SEATTLE (Tribune News Service) — When Clyde Robinson was drafted into the U.S. Army’s 9th Cavalry Regiment in 1942, he had never heard of the buffalo soldiers. He did not know that he would become part of the storied, complicated legacy of the all-black regiments of the U.S. military.
Robinson served in the Philippines in World War II. Now 98 and living in Skyway, he proudly proclaims that he is the “last remaining buffalo soldier in Seattle and Tacoma.”
The term “buffalo soldiers” refers to the men who served in the four all-black Army regiments founded after the Civil War. According to legend, the name was bestowed by Native people who thought the soldiers’ hair looked like buffalo fur. Other lore contends it was due to the soldiers’ fierceness in battle.
The all-black regiments patrolled new settlements in the West, built infrastructure that helped make westward expansion possible, and fought in every U.S. war after the Civil War until the U.S. Army was desegregated in 1948. However, despite their significant role in U.S. history, their own story has been largely erased over time.
“A lot of people still don’t know, because they don’t publicize it,” Robinson said. “White people not gonna tell you. Most of them don’t even know what’s the buffalo soldiers. No, they never teach that. And you just fade out.”
This erasure was quite intentional, says Dr. Darrell Millner, professor emeritus of black studies at Portland State University. “Generally speaking, most people don’t associate blacks with the Western story, the Western experience. They’re surprised to hear that blacks were here and certainly surprised to hear that blacks were involved with some of the, what you might call iconic, experiences in the West,” Millner said. “For most of American history, it was not considered to be convenient to acknowledge that black people had the same qualities as those other people who came into the West — the potential for heroic behavior, the potential to be an explorer, the potential to be important in that difficult environment and circumstance.”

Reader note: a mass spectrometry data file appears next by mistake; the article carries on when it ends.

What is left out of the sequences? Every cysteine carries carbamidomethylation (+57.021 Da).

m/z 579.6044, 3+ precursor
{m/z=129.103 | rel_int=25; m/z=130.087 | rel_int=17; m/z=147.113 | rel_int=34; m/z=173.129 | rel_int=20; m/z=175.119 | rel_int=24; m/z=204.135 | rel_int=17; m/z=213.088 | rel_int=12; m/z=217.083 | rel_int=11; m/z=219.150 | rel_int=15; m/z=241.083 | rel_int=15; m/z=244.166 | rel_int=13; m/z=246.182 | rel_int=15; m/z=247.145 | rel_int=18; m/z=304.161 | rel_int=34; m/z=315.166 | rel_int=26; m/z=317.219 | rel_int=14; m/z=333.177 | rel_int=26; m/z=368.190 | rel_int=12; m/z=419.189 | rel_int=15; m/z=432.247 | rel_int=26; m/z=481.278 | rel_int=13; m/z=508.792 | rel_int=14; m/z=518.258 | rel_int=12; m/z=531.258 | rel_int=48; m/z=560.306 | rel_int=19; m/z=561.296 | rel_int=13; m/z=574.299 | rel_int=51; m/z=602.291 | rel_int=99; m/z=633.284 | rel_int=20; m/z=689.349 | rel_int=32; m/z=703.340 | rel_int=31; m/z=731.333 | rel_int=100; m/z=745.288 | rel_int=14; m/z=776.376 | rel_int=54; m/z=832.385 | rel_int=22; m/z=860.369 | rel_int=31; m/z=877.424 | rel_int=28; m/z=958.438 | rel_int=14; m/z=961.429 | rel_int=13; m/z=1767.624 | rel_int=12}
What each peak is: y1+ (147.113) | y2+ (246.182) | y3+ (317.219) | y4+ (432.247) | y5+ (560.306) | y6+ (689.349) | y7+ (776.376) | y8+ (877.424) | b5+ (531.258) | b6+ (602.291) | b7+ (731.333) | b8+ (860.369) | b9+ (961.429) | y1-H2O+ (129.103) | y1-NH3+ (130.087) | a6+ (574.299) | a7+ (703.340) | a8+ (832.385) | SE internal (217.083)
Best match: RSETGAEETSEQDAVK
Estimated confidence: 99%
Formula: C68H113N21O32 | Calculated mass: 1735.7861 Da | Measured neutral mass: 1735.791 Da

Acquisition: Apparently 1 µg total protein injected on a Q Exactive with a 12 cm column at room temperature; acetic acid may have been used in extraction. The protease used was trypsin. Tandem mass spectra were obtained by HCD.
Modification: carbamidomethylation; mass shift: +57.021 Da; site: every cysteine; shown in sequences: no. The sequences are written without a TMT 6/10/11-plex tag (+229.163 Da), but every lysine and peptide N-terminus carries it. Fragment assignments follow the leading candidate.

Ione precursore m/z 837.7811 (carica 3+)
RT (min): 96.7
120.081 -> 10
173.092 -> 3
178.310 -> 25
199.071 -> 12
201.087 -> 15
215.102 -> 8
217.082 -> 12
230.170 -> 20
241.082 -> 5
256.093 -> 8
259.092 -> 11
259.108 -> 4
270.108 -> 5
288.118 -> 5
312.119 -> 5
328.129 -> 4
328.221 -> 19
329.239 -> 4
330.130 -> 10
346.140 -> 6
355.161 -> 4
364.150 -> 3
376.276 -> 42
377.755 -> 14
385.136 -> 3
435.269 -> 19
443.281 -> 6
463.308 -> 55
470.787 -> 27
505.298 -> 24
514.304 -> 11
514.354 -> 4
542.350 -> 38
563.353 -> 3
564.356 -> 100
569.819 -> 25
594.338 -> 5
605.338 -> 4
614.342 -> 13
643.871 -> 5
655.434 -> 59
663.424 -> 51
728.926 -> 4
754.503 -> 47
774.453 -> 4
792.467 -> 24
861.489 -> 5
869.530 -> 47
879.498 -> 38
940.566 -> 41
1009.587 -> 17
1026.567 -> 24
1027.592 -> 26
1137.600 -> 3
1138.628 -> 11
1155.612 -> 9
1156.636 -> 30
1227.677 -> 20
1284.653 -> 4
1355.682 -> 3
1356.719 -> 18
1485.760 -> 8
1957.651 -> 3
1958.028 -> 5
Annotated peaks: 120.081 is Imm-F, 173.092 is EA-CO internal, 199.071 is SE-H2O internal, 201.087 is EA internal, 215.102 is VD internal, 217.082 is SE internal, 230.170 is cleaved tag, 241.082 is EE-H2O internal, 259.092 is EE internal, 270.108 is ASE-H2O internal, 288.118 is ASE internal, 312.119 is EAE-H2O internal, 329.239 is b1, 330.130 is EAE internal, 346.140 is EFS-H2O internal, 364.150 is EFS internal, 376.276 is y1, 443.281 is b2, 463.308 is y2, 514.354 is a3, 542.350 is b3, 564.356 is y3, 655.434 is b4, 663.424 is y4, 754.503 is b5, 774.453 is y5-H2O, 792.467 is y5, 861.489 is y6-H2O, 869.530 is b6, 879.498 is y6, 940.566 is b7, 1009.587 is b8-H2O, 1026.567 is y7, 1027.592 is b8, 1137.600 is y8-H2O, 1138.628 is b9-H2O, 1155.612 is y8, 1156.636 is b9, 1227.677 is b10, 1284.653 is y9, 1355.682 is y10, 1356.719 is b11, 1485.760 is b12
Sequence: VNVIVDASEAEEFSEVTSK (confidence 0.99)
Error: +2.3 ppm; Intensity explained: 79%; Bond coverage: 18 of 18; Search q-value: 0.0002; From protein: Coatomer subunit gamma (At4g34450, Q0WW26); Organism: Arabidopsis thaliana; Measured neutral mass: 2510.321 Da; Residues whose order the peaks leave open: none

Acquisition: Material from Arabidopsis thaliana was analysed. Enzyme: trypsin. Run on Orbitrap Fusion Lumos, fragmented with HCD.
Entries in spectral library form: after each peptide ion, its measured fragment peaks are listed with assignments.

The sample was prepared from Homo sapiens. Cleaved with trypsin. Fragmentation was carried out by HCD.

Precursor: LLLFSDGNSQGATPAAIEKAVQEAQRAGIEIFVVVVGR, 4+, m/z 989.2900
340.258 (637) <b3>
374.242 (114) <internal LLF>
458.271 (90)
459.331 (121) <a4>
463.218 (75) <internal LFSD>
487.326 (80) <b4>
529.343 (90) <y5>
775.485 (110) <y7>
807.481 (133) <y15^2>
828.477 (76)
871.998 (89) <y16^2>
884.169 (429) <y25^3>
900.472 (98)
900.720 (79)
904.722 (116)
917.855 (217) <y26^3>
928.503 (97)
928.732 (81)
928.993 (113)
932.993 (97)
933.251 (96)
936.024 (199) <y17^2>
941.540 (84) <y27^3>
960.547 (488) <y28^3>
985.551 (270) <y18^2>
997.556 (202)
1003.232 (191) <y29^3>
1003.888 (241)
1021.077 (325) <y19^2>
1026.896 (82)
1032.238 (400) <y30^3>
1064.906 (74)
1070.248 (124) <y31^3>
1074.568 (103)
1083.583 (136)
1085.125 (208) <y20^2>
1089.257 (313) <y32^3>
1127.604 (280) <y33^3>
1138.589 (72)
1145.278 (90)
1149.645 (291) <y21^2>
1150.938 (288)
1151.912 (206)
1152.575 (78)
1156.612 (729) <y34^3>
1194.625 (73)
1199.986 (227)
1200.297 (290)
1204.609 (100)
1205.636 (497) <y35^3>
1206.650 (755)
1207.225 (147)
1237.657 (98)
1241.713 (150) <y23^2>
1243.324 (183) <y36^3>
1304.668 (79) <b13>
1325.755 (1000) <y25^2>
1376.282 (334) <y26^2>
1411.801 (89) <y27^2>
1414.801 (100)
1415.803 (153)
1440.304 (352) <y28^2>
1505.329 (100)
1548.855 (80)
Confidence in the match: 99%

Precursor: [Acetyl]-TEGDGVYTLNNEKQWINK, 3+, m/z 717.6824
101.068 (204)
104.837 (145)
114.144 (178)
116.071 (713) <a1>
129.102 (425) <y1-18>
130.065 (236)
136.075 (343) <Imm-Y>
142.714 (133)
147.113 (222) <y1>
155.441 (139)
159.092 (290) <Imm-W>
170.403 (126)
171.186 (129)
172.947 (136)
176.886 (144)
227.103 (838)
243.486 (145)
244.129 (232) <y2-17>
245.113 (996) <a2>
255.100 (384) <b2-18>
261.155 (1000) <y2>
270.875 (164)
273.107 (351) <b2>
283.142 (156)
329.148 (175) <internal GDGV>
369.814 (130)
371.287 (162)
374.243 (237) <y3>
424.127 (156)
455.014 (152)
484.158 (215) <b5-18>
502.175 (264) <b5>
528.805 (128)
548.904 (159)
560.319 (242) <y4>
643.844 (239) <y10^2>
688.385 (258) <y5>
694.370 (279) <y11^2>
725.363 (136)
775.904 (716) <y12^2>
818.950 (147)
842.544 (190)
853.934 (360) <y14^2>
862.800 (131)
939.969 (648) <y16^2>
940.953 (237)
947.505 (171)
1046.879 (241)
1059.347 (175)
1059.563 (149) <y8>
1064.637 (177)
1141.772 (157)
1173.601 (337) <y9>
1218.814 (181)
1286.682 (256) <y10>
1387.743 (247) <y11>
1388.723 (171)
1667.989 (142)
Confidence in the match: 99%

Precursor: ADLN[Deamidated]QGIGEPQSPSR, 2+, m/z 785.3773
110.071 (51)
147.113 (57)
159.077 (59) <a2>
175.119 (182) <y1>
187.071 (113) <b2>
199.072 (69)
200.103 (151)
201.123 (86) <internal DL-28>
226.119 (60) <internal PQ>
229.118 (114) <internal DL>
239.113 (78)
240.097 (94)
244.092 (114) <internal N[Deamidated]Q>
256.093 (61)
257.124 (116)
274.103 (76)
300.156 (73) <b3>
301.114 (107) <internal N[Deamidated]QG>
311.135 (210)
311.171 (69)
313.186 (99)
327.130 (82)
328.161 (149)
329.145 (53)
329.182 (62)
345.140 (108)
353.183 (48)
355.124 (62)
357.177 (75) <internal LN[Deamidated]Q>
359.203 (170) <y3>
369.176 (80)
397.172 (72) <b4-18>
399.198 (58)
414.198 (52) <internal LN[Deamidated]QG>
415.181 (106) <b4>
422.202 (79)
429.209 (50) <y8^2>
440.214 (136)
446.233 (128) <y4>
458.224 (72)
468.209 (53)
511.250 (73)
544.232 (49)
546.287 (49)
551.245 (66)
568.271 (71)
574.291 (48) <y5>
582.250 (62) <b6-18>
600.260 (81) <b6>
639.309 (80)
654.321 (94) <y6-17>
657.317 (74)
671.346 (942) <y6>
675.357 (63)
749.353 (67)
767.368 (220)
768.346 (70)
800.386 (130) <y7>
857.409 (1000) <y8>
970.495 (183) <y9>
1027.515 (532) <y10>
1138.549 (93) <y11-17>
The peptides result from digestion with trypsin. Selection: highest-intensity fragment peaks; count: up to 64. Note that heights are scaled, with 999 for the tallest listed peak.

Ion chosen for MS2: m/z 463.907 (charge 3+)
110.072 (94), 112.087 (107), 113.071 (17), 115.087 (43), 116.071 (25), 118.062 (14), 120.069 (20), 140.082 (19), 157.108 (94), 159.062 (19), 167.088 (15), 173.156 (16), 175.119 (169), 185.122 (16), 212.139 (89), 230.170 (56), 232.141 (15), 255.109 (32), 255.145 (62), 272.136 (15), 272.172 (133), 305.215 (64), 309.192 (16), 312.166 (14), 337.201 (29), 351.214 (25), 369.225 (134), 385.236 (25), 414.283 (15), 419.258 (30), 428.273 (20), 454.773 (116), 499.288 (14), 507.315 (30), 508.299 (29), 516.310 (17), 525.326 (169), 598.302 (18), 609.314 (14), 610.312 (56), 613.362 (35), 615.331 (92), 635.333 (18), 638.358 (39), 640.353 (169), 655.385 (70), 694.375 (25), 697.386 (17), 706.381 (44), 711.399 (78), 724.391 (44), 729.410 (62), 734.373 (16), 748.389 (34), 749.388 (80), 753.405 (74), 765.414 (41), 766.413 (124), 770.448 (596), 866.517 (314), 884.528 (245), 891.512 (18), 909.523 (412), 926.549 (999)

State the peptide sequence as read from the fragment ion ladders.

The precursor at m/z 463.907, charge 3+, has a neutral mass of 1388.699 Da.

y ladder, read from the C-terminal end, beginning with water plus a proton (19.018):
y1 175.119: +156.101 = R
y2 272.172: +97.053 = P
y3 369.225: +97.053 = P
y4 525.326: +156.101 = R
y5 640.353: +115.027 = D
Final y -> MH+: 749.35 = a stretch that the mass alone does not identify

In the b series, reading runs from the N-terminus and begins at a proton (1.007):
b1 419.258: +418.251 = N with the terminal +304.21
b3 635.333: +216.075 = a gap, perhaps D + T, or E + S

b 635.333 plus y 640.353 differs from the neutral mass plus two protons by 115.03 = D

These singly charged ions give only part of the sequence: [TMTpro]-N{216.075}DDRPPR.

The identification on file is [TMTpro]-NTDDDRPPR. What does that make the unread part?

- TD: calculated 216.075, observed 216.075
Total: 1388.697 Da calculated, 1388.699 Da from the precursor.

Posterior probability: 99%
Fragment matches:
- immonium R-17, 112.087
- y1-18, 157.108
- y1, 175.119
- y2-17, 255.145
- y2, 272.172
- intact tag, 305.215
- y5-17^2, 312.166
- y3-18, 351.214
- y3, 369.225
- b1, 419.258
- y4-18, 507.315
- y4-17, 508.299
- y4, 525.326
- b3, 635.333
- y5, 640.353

“You can’t maintain a slave society and acknowledge that black people are capable of heroic acts and capable of significant contributions,” he said. “So that’s why black people are dropped out of American history.”
In addition to their contributions to U.S. history, the buffalo soldiers helped to spread black culture in places, like many locations in the Pacific Northwest at the time, where black populations were small or nonexistent.
The legacies of these forgotten servicemen live on in their descendants and the people who continue to be inspired by their stories. A number of them have devoted their lives to reclaiming and spreading the legacy of the buffalo soldiers in the Pacific Northwest.
“I want to share” — the living legacy of a buffalo soldier in Portland
Dee Craig-Arnold is tall and stalwart just, she said, as was her grandfather Alfred Jerome Franklin, a sergeant in Company B of the buffalo soldiers’ 24th Infantry Regiment.
Like her grandfather, Craig-Arnold also served in the armed forces, but there’s little military bearing in her manner.
Chic in a black tunic spotted with bright exotic flowers, Craig-Arnold, 79, was vibrant, cheerful and quite comfortable in front of a video camera during an interview at her Portland, Oregon, home.